He was also a hero; at least he was to Buck. "To be a missionary is an acute test of integrity," she writes. "For a missionary has no supervision. He lives among a few equals, the other missionaries, and a great many whom he feels his inferiors, the natives. His governing board is thousands of miles away -- there is no one to see how many hours he works or whether he is lazy and self-indulgent. And the climate, the small but absolute security of salary, the plentiful number of cheaply paid servants, all make laziness easy, and a man's fellows are loath to tell of him even if they see, and the Chinese converts are helpless for they do not know to whom to complain. There is no one beyond the missionary for them. These stand next to God and are supreme in authority, having the right to give or withhold funds which mean life." 
Despite its hagiographic tendencies, the memoir is candid. Buck does not deny the hardships of a missionary's life: "In that hot foreign climate, in the storms of wind and dust, in the floods and wars and risings of mobs against them, in such uneasiness of life, in such impossibility of achieving what they have set themselves, in bitter isolation from their kind, in the inward oppression of their own souls, that oppression which looks out of their somber eyes and sounds in their voices, apathetic if they are not angry, the wonder is not that men of God quarrel with each other so often, but that they do not kill each other or themselves more often than they do."  There are stories, she opines, "but nobody wants them told, for the Work must go on." 
By the mid 1930s, however, the "Work" was being done differently: "I have not seen anywhere the like of Andrew and his generation. They were no mild stay-at-homes, no soft-living landsmen. If they had not gone as daring missionaries, they would have gone to the gold fields or explored the poles or sailed on pirate ships. They would have ruled the natives of foreign lands in other ways of power if God had not caught their souls so young... Ah, well, they are all gone now. There are no more left like them. Those who take their place in our modern times are shot through with doubt and distrust of themselves and their message... They see good in all religions and they no longer wage any more wars and they serve their lives out for a small security... The giants are gone."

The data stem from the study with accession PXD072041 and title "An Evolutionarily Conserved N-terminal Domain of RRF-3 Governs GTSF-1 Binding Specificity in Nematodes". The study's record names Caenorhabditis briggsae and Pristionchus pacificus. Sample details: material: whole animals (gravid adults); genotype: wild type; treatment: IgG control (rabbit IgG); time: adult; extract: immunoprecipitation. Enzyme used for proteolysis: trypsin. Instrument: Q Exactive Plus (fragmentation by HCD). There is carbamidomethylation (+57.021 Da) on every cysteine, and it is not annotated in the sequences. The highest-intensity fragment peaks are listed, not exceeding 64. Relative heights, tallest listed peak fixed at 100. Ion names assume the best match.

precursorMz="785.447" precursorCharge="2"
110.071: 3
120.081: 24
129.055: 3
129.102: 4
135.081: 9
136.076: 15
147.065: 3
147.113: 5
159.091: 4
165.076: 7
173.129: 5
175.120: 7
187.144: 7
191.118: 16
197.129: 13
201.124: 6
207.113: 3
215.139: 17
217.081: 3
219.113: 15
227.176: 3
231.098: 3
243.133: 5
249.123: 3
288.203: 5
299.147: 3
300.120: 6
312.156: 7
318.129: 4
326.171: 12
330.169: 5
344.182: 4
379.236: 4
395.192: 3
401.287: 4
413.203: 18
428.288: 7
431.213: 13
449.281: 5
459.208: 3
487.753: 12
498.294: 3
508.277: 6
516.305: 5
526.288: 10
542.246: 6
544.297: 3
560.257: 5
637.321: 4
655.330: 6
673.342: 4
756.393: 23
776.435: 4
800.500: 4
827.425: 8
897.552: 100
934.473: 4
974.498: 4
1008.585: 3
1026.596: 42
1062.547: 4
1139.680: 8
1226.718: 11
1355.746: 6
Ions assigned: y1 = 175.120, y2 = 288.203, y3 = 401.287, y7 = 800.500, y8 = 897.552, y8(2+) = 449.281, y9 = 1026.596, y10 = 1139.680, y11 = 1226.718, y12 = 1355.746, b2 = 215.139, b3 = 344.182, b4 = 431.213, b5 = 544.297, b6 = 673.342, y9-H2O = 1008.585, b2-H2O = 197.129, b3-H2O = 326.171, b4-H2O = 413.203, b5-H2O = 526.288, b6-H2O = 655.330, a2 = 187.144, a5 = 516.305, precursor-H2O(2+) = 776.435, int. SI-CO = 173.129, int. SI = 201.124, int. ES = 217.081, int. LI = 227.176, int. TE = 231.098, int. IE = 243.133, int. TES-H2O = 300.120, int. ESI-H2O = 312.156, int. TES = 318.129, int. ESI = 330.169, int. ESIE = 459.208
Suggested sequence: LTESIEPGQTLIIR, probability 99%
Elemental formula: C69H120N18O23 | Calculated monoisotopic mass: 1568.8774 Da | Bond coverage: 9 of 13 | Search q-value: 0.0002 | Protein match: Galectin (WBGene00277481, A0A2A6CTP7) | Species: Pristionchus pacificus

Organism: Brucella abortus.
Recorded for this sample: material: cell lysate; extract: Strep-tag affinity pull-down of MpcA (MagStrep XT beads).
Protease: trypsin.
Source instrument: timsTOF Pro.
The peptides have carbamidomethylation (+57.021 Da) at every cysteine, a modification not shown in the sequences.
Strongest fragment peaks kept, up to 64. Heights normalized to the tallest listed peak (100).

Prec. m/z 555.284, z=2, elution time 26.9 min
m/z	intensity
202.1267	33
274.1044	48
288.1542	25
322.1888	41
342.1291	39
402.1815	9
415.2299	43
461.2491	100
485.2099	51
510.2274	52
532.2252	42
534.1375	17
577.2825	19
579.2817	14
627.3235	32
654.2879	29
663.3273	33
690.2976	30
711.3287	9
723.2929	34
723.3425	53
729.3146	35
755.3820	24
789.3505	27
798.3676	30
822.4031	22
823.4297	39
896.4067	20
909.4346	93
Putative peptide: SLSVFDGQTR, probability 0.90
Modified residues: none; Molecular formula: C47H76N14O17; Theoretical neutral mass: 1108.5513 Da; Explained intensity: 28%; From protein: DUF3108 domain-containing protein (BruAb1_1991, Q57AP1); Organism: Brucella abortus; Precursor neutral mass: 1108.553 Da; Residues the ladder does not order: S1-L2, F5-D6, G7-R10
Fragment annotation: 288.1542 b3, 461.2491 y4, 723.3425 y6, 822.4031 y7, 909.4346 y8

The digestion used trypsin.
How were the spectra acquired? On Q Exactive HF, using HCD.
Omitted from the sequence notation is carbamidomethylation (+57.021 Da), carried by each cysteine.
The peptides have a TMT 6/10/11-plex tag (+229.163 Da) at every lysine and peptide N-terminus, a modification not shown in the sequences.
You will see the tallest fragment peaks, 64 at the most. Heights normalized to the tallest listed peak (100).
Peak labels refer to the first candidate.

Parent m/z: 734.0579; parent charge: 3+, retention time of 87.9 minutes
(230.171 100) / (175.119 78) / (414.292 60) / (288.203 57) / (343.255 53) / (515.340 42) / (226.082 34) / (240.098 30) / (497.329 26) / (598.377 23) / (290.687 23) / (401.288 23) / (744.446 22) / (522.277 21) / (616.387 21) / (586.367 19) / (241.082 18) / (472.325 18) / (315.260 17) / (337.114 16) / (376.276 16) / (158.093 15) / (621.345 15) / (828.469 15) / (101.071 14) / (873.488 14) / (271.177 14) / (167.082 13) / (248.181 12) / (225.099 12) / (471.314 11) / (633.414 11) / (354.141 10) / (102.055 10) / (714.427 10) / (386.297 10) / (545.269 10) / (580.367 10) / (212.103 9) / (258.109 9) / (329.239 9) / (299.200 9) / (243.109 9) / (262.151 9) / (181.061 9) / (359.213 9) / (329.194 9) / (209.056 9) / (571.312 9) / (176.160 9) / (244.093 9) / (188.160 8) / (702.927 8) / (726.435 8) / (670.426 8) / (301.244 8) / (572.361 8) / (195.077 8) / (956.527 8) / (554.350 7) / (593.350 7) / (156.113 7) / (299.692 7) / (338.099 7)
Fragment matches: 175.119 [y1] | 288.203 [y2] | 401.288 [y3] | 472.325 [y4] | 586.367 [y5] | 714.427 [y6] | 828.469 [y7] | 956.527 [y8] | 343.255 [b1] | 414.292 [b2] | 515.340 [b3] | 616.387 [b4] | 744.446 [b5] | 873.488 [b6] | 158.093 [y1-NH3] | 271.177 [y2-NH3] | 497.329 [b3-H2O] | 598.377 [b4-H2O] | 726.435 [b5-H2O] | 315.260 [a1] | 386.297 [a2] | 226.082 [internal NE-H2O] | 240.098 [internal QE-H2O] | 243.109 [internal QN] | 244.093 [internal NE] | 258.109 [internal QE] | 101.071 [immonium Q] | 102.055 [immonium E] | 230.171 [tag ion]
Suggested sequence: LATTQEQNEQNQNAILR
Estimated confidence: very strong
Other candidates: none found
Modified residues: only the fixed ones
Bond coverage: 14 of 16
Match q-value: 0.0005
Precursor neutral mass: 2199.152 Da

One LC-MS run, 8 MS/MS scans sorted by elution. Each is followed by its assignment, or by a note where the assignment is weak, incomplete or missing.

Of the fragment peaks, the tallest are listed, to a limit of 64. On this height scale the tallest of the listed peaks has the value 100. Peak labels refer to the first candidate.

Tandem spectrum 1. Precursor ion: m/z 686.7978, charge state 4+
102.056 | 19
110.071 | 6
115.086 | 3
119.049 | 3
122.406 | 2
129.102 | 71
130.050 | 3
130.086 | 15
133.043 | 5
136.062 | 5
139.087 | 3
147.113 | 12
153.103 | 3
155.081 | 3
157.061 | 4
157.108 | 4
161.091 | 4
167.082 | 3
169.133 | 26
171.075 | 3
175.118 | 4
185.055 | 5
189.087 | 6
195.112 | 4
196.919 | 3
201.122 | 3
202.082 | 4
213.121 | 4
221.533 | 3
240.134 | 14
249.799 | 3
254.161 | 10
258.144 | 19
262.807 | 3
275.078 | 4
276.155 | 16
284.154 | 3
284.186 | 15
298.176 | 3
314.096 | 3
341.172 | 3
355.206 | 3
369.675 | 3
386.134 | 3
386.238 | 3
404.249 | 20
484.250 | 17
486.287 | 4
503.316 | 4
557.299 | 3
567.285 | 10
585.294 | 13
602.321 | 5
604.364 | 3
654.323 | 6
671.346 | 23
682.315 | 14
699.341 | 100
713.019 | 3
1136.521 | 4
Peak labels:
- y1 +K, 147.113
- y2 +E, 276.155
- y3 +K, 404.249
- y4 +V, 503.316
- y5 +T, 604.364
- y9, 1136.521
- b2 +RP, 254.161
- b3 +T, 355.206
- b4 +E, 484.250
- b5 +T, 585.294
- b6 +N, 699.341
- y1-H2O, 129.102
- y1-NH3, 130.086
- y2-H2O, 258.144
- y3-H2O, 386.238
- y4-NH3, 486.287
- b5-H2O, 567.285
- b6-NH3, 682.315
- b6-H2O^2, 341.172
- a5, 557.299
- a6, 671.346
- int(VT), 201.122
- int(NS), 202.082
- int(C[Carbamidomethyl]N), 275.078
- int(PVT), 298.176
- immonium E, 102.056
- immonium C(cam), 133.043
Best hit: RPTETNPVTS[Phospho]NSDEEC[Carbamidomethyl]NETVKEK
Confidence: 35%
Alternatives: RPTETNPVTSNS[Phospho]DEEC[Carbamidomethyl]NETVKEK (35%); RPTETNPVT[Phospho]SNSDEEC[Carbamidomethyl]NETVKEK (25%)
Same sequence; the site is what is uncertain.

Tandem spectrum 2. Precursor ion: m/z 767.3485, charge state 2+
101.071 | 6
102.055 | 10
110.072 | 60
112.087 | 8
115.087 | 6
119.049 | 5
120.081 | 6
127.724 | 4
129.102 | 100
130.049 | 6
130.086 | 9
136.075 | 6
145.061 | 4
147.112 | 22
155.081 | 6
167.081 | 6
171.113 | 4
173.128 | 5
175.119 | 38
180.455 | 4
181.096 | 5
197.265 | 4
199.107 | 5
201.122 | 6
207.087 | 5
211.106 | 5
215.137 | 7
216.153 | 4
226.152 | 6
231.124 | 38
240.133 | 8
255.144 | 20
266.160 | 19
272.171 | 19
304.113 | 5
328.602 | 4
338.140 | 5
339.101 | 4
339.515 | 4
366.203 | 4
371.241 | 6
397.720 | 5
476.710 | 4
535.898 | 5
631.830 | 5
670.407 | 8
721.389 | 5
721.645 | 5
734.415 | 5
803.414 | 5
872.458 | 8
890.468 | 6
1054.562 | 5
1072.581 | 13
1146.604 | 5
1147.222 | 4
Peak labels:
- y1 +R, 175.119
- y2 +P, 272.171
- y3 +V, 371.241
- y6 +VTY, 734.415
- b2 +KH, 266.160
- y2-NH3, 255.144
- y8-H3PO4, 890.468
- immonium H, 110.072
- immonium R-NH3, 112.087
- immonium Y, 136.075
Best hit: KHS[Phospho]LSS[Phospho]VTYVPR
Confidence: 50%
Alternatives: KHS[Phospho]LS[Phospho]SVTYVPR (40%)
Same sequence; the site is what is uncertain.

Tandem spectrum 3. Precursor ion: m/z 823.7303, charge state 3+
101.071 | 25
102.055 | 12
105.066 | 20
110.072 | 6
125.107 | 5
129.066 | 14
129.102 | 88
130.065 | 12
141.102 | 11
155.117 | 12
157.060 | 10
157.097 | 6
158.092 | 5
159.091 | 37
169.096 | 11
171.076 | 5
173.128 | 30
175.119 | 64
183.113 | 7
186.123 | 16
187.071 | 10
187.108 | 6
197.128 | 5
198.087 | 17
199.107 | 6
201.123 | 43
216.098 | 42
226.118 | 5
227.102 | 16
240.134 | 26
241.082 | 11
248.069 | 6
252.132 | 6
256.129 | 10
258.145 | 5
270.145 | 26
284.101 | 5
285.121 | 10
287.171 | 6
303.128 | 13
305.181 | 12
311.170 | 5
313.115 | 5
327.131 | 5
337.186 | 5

Those so-called giants were often translators. I have often wondered how accurate those translations were. Buck has this to say about her father's translations: "Early in his career Andrew decided that the Chinese translation of the Bible was balderdash. There were all sorts of absurdities in it because, he said, the translators had not sufficiently understood Chinese idioms."  "Andrew decided, therefore, that as soon as he had time he would make a new translation straight from the Hebrew and Greek into Chinese. It was about this time that the missionaries themselves became convinced that they should have a new translation and chose a committee to make it..."  Appointed to be on the committee, Andrew threw himself into the work, choosing to use "not the classical Chinese beloved of old scholars but the strong vernacular mandarin of the people." 
I'll be on the lookout for other judgements about those famous and lauded translations. some of which were printed in Andover. I'll also, as usual, be following the money. On his periodical visits home to America, Buck writes, her father "was almost always away," just as he was when the family was in China. But he wasn't collecting souls. He was "collecting money." 
1. Hilary Spurling, Pearl Buck in China: Journey to The Good Earth (New York: Simon & Schuster, 2010), 9.
2. Pearl S. Buck, Fighting Angel: Portrait of a Soul (New York: Reynal & Hitchcock, 1936), 58.
3. Ibid., 59.
4. Ibid., 129.
5. Ibid., 220-221.
6. Ibid., 80.
7. Ibid., 81.
8. Ibid., 75-76.
9. Ibid., 181.
10. Ibid., 177.
11. Ibid., 196.
12. Ibid., 176.